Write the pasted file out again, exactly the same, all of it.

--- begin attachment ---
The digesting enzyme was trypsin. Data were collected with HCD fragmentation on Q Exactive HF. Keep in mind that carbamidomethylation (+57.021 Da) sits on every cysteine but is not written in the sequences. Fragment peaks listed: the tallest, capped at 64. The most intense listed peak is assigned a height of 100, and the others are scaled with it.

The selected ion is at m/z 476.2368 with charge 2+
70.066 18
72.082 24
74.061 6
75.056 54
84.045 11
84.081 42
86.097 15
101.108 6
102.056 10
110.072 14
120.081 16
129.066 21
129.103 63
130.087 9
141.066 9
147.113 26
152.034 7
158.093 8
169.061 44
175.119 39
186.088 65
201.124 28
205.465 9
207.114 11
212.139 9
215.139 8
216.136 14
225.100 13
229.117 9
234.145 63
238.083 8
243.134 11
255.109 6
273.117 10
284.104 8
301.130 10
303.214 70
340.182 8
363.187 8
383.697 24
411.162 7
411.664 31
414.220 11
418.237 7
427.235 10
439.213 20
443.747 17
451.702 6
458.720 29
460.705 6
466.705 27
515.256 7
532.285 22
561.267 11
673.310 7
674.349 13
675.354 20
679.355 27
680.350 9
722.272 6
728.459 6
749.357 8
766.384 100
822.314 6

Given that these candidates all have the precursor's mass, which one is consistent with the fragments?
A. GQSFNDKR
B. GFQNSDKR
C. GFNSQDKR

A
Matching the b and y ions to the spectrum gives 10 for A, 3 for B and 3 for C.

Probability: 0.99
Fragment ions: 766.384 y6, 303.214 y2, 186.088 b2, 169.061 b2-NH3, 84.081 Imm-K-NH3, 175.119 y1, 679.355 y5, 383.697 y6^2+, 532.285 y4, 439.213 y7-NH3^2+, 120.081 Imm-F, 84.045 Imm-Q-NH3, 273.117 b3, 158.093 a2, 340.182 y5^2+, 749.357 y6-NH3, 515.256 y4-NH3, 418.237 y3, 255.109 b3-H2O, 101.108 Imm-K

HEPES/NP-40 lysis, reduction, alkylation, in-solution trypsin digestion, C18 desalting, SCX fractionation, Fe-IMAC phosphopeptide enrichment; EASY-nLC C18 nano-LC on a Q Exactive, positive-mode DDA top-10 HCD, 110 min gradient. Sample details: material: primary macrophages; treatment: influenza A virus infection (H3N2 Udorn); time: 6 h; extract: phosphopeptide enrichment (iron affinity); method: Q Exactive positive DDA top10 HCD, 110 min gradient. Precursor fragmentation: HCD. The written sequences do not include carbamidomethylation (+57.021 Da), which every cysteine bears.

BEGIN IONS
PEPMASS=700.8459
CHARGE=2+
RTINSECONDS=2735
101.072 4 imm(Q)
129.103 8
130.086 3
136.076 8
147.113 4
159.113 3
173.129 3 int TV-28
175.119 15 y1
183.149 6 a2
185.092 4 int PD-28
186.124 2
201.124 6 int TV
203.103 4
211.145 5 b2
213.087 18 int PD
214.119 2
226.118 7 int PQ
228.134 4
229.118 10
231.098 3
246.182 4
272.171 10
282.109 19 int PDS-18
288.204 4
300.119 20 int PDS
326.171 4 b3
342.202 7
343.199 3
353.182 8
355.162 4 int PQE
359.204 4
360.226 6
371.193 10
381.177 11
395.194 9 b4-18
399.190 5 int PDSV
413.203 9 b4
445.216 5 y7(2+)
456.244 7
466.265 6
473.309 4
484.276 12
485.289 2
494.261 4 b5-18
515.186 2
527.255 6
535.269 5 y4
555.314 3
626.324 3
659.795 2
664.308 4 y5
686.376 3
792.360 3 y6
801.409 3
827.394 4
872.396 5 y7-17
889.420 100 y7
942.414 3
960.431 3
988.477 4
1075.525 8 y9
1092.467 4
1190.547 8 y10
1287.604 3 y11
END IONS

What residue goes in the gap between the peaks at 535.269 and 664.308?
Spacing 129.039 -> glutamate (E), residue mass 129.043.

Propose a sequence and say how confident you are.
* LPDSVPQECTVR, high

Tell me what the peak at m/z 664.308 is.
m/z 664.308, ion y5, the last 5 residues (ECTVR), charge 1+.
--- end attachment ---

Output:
The digesting enzyme was trypsin. Data were collected with HCD fragmentation on Q Exactive HF. Keep in mind that carbamidomethylation (+57.021 Da) sits on every cysteine but is not written in the sequences. Fragment peaks listed: the tallest, capped at 64. The most intense listed peak is assigned a height of 100, and the others are scaled with it.

The selected ion is at m/z 476.2368 with charge 2+
70.066 18
72.082 24
74.061 6
75.056 54
84.045 11
84.081 42
86.097 15
101.108 6
102.056 10
110.072 14
120.081 16
129.066 21
129.103 63
130.087 9
141.066 9
147.113 26
152.034 7
158.093 8
169.061 44
175.119 39
186.088 65
201.124 28
205.465 9
207.114 11
212.139 9
215.139 8
216.136 14
225.100 13
229.117 9
234.145 63
238.083 8
243.134 11
255.109 6
273.117 10
284.104 8
301.130 10
303.214 70
340.182 8
363.187 8
383.697 24
411.162 7
411.664 31
414.220 11
418.237 7
427.235 10
439.213 20
443.747 17
451.702 6
458.720 29
460.705 6
466.705 27
515.256 7
532.285 22
561.267 11
673.310 7
674.349 13
675.354 20
679.355 27
680.350 9
722.272 6
728.459 6
749.357 8
766.384 100
822.314 6

Given that these candidates all have the precursor's mass, which one is consistent with the fragments?
A. GQSFNDKR
B. GFQNSDKR
C. GFNSQDKR

A
Matching the b and y ions to the spectrum gives 10 for A, 3 for B and 3 for C.

Probability: 0.99
Fragment ions: 766.384 y6, 303.214 y2, 186.088 b2, 169.061 b2-NH3, 84.081 Imm-K-NH3, 175.119 y1, 679.355 y5, 383.697 y6^2+, 532.285 y4, 439.213 y7-NH3^2+, 120.081 Imm-F, 84.045 Imm-Q-NH3, 273.117 b3, 158.093 a2, 340.182 y5^2+, 749.357 y6-NH3, 515.256 y4-NH3, 418.237 y3, 255.109 b3-H2O, 101.108 Imm-K

HEPES/NP-40 lysis, reduction, alkylation, in-solution trypsin digestion, C18 desalting, SCX fractionation, Fe-IMAC phosphopeptide enrichment; EASY-nLC C18 nano-LC on a Q Exactive, positive-mode DDA top-10 HCD, 110 min gradient. Sample details: material: primary macrophages; treatment: influenza A virus infection (H3N2 Udorn); time: 6 h; extract: phosphopeptide enrichment (iron affinity); method: Q Exactive positive DDA top10 HCD, 110 min gradient. Precursor fragmentation: HCD. The written sequences do not include carbamidomethylation (+57.021 Da), which every cysteine bears.

BEGIN IONS
PEPMASS=700.8459
CHARGE=2+
RTINSECONDS=2735
101.072 4 imm(Q)
129.103 8
130.086 3
136.076 8
147.113 4
159.113 3
173.129 3 int TV-28
175.119 15 y1
183.149 6 a2
185.092 4 int PD-28
186.124 2
201.124 6 int TV
203.103 4
211.145 5 b2
213.087 18 int PD
214.119 2
226.118 7 int PQ
228.134 4
229.118 10
231.098 3
246.182 4
272.171 10
282.109 19 int PDS-18
288.204 4
300.119 20 int PDS
326.171 4 b3
342.202 7
343.199 3
353.182 8
355.162 4 int PQE
359.204 4
360.226 6
371.193 10
381.177 11
395.194 9 b4-18
399.190 5 int PDSV
413.203 9 b4
445.216 5 y7(2+)
456.244 7
466.265 6
473.309 4
484.276 12
485.289 2
494.261 4 b5-18
515.186 2
527.255 6
535.269 5 y4
555.314 3
626.324 3
659.795 2
664.308 4 y5
686.376 3
792.360 3 y6
801.409 3
827.394 4
872.396 5 y7-17
889.420 100 y7
942.414 3
960.431 3
988.477 4
1075.525 8 y9
1092.467 4
1190.547 8 y10
1287.604 3 y11
END IONS

What residue goes in the gap between the peaks at 535.269 and 664.308?
Spacing 129.039 -> glutamate (E), residue mass 129.043.

Propose a sequence and say how confident you are.
* LPDSVPQECTVR, high

Tell me what the peak at m/z 664.308 is.
m/z 664.308, ion y5, the last 5 residues (ECTVR), charge 1+.